Tiny Navajo Reads: Duty and Desire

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March 15, 2019 by TinyNavajo

Duty and Desire (Fitzwilliam Darcy, Gentleman #2) by Pamela Aidan

 ♦ ♦ ♦ ♦ ♦

*Published October 3, 2006*

duty and desireThis is the second in the Fitzwilliam Darcy, Gentleman series and in this one we won’t see many familiar characters from Pride and Prejudice, except for Darcy and his younger sister, Georgiana. This is a very interesting volume, but it shows more of Darcy’s personality and I think that it’s something that we need to see.

³There was little danger of encountering the Bennet sisters ever again.²

Jane Austen’s classic novel Pride and Prejudice is beloved by millions, but little is revealed in the book about the mysterious and handsome hero, Mr. Darcy. And so the question has long remained: Who is Fitzwilliam Darcy?

Pamela Aidan’s trilogy finally answers that long-standing question, creating a rich parallel story that follows Darcy as he meets and falls in love with Elizabeth Bennet. Duty and Desire, the second book in the trilogy, covers the “silent time” of Austen’s novel, revealing Darcy’s private struggle to overcome his attraction to Elizabeth while fulfilling his roles as landlord, master, brother, and friend.

When Darcy pays a visit to an old classmate in Oxford in an attempt to shake Elizabeth from his mind, he is set upon by husband-hunting society ladies and ne’er-do-well friends from his university days, all with designs on him — some for good and some for ill. He and his sartorial genius of a valet, Fletcher, must match wits with them all, but especially with the curious Lady Sylvanie.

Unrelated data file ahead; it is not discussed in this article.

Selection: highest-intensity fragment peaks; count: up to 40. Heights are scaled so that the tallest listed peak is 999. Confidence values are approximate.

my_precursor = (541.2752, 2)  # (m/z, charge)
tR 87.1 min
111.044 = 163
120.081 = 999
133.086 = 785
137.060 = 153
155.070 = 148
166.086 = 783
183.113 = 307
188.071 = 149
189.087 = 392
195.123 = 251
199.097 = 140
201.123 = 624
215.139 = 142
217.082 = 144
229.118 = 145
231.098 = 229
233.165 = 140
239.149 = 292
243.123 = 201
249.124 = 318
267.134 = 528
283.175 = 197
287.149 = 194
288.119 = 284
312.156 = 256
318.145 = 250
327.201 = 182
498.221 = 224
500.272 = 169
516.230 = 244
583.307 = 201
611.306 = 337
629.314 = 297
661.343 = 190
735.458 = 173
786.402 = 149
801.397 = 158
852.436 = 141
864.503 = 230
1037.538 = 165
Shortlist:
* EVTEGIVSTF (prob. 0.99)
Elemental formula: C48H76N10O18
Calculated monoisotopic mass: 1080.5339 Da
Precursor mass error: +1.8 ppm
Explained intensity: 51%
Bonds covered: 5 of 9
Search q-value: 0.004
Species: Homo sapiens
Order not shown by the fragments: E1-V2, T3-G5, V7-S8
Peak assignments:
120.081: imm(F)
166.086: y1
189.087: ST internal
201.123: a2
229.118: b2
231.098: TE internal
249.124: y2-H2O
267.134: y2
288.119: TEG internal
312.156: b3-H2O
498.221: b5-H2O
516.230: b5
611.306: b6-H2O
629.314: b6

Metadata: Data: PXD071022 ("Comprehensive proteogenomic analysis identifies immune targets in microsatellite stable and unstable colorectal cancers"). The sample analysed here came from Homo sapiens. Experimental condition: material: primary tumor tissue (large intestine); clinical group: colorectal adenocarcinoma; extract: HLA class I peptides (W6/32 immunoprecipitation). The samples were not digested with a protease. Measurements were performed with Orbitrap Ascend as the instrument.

Irresistibly authentic and entertaining, Duty and Desire remains true to the spirit and events of Pride and Prejudice while incorporating fascinating new characters, and is sure to dazzle Austen fans and newcomers alike.

In this volume, we see what’s happening during the time when Darcy and Bingley have gone from Netherfield. We see Darcy try to justify to himself that what he did to Bingley was for his own good, and has absolutely nothing to do with getting as far away from Elizabeth as possible. This is also the time when we see Darcy try to forcibly remove Elizabeth from his mind and life by trying to find a wife.

What stands out most about this time for me is that we see how much Darcy clings to Elizabeth, almost like a talisman rather than a person. This is helpful, especially as things start to get dicey at the place where Darcy has decided to start looking for wife. The more time he spends at this old castle where things are going to pot, the more he realizes that he couldn’t have chosen a worst place to start. Superstitions and magic seem abound and as the week draws to a close, Darcy draws the conclusion that he needs to leave and leave now.

Here is where we start to see how much of a idiot Darcy is acting because he wants to forget Elizabeth. He is rude to Georgiana, is a bad friend to Bingley, and he walks into a serious situation. Granted, he is doing all of this with what he believes to be good intent, expect being rude to Georgiana. But in trying to uphold his role of being protector, brother, landlord, master, and friend Darcy starts to stretch himself too thin and it rubs him wrong. It’s why he starts to admire Elizabeth, as he feels he has someone who can support and be a friend to him; it’s also why he tries to push Elizabeth away, as he views her and her family as below his station and unfit to mix with society should he decide to marry her.

Do you like seeing a character shown a mirror of themselves? Do you think this helps them grow? Comment below and let me know!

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